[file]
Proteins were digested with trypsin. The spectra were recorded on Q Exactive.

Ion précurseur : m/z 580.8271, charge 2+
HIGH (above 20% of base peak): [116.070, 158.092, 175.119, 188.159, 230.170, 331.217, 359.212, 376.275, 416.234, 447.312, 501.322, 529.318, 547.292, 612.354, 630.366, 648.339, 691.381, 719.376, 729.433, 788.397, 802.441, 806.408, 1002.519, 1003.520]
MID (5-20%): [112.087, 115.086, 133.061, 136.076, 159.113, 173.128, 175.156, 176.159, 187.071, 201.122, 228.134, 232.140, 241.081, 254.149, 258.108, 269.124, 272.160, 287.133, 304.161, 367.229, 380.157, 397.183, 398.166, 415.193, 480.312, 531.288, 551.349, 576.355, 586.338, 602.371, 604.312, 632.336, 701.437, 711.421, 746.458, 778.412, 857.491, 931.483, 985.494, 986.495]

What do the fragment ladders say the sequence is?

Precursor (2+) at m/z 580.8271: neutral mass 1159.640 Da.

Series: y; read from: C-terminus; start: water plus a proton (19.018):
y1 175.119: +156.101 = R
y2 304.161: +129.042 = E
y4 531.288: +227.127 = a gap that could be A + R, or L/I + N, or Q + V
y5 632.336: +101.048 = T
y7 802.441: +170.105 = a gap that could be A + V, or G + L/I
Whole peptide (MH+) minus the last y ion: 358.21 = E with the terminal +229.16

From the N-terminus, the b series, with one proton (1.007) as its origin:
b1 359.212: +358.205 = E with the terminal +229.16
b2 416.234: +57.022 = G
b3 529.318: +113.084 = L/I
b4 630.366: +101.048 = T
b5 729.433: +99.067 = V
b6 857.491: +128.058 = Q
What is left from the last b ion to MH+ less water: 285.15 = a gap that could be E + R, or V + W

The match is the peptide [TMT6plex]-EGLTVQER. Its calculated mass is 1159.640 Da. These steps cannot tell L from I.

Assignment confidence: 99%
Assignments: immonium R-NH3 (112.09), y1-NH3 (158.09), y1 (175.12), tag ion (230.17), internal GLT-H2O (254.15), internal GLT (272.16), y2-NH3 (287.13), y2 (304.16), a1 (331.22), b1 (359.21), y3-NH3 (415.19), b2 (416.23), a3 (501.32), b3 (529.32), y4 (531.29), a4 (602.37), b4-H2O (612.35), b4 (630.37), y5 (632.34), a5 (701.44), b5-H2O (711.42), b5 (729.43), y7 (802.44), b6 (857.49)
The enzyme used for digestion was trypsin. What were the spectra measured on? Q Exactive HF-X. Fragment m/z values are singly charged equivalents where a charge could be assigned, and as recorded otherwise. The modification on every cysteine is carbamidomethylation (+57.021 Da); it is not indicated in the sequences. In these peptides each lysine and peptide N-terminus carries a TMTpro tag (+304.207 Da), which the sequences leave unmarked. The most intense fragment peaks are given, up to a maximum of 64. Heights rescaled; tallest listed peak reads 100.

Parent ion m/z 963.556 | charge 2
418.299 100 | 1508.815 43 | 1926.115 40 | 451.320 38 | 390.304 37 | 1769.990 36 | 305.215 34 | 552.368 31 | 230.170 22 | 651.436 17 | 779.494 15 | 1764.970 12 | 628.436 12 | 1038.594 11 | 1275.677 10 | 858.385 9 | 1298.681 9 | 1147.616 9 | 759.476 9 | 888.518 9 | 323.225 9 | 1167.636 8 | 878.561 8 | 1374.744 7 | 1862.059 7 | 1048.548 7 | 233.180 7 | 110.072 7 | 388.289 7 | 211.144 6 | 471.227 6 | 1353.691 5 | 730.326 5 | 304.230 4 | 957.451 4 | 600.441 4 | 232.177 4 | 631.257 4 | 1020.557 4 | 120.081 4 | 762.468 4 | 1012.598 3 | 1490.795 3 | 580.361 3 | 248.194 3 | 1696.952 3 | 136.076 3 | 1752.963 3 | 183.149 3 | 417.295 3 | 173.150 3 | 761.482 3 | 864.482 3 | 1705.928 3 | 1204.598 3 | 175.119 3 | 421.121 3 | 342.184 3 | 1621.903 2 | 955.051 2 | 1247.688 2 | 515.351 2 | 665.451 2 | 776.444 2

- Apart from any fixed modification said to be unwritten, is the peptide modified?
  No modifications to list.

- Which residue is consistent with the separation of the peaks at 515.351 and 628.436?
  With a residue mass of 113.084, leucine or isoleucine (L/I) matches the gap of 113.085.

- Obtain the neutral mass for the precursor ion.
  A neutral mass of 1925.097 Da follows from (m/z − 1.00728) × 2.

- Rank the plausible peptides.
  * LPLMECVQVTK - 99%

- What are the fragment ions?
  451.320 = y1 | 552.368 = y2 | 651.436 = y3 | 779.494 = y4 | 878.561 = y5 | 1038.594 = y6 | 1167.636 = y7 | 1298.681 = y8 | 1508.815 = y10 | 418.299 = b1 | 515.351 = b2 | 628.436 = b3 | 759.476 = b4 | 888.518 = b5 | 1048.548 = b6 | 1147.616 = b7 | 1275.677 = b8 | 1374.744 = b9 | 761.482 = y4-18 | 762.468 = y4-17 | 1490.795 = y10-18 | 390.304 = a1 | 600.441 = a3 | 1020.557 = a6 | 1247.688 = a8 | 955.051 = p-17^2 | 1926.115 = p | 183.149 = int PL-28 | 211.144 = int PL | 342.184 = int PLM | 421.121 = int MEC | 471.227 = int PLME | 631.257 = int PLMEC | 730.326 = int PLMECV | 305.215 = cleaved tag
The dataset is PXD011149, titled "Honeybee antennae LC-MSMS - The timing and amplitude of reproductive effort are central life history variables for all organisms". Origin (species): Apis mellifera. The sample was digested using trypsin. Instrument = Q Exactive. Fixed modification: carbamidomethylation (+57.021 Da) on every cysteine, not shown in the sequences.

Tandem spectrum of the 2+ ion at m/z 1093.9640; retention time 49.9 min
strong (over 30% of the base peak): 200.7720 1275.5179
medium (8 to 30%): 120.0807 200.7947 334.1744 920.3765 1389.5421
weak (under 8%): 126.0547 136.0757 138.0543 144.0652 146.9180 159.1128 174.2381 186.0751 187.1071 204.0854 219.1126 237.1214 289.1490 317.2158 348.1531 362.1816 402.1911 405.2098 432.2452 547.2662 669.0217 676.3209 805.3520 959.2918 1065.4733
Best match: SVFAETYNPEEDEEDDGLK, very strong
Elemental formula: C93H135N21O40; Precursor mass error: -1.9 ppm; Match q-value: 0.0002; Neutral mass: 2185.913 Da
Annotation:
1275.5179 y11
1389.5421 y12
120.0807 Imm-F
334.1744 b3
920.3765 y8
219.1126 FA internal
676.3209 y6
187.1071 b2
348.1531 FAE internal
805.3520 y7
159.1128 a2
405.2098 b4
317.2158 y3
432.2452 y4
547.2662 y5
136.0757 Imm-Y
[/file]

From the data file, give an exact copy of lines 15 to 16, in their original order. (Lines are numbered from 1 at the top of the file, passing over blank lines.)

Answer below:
b1 359.212: +358.205 = E with the terminal +229.16
b2 416.234: +57.022 = G